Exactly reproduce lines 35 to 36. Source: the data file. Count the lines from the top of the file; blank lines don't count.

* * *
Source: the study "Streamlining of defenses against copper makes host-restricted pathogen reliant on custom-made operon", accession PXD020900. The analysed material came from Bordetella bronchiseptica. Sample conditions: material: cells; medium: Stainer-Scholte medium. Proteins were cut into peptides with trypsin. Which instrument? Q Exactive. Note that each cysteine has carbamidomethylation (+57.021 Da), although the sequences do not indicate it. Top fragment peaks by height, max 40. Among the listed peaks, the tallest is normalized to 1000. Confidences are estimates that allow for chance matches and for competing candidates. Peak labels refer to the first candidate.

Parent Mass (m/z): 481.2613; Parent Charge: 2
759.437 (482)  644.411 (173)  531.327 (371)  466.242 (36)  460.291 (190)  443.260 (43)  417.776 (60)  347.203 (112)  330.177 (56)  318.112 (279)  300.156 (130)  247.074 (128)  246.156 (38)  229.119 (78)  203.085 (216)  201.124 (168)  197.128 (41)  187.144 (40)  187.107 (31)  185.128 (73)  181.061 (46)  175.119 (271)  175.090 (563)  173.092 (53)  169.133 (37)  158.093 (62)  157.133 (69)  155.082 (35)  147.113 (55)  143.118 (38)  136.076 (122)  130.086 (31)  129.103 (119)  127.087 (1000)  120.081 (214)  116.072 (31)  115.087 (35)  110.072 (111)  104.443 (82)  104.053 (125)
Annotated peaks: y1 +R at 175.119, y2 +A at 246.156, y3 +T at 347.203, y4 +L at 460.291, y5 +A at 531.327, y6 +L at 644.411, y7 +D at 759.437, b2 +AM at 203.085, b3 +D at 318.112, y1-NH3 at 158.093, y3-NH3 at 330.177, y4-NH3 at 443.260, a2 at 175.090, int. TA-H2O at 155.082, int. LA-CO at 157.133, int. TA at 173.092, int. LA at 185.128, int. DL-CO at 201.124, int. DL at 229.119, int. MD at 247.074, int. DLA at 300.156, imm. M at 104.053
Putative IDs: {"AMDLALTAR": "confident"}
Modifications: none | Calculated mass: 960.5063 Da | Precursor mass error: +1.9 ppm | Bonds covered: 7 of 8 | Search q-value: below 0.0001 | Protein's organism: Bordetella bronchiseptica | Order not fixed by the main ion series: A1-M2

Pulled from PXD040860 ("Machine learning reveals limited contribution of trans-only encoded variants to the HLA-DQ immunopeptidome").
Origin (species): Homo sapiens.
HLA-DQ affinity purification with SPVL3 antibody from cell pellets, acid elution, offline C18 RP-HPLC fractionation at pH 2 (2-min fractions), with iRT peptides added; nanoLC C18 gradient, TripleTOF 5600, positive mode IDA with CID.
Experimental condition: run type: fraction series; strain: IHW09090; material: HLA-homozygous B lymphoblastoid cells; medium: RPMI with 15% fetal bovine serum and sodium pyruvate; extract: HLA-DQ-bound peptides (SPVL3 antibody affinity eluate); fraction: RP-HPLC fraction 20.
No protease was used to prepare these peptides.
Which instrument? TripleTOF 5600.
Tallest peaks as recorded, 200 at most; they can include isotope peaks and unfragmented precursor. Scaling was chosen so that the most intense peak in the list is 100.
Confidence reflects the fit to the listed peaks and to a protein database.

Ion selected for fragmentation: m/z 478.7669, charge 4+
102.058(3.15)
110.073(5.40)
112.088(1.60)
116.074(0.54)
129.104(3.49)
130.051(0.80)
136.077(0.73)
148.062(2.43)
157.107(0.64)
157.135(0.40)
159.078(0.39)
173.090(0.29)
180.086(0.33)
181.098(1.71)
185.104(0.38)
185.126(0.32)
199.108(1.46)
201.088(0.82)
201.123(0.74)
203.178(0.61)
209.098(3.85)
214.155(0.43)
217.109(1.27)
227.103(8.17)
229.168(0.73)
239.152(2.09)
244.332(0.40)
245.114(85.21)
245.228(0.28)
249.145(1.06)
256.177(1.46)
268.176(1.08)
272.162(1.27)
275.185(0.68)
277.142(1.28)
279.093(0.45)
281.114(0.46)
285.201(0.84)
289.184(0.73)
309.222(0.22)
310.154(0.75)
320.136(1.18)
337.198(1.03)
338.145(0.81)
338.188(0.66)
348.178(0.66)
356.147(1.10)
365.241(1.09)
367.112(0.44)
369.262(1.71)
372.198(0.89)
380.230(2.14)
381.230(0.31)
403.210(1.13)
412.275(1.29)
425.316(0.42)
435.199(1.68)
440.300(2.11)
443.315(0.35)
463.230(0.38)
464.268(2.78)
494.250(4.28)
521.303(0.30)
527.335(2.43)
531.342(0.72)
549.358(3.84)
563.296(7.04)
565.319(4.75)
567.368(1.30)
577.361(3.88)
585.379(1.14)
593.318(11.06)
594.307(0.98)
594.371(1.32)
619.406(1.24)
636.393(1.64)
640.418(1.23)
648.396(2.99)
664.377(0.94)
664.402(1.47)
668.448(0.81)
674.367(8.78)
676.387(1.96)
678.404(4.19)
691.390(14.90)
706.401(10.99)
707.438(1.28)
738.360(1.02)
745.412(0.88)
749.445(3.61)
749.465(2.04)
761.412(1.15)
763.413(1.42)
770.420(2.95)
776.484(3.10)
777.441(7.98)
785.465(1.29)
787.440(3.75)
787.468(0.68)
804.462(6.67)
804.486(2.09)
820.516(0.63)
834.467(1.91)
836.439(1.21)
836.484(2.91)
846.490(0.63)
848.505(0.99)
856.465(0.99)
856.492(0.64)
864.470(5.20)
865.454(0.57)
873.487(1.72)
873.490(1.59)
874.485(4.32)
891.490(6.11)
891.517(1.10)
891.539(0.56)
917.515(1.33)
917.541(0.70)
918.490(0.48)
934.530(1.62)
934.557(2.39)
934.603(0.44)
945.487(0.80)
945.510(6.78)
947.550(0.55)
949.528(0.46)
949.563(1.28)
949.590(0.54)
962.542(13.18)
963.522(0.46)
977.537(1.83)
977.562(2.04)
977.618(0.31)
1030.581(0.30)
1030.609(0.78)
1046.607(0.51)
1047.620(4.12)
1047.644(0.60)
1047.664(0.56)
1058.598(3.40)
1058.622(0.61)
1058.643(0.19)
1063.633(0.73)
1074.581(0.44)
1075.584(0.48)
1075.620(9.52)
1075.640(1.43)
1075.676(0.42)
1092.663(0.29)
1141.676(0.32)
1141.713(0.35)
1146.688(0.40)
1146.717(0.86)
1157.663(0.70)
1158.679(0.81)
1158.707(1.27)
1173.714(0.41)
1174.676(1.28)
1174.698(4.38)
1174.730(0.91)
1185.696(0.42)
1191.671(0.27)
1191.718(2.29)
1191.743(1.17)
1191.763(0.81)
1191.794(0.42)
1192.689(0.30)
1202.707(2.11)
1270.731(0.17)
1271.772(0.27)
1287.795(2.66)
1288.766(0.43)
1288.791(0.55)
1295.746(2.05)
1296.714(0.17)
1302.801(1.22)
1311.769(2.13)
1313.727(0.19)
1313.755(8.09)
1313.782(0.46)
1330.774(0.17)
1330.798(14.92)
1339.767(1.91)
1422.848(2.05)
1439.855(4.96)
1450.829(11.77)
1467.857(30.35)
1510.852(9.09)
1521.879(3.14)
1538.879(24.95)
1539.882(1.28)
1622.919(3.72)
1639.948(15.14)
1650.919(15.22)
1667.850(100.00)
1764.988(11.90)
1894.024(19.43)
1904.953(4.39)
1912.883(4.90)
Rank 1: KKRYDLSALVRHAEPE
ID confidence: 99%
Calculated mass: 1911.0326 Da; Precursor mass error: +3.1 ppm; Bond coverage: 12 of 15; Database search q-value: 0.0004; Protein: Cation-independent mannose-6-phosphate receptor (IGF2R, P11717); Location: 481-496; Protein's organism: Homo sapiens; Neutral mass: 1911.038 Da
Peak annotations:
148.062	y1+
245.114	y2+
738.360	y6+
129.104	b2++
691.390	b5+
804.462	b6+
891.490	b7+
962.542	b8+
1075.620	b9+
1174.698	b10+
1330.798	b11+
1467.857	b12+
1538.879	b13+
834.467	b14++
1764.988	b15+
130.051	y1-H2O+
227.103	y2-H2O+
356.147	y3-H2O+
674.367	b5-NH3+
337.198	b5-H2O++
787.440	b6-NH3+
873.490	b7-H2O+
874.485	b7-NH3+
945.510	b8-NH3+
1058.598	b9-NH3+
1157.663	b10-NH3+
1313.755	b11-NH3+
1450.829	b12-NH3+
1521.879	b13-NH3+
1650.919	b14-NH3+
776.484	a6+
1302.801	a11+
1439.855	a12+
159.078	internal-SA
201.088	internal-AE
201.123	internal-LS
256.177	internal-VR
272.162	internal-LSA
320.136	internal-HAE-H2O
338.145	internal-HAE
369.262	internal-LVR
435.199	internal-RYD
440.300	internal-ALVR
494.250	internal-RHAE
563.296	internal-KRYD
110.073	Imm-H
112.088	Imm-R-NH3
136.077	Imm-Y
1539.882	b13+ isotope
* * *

203.178(0.61)
209.098(3.85)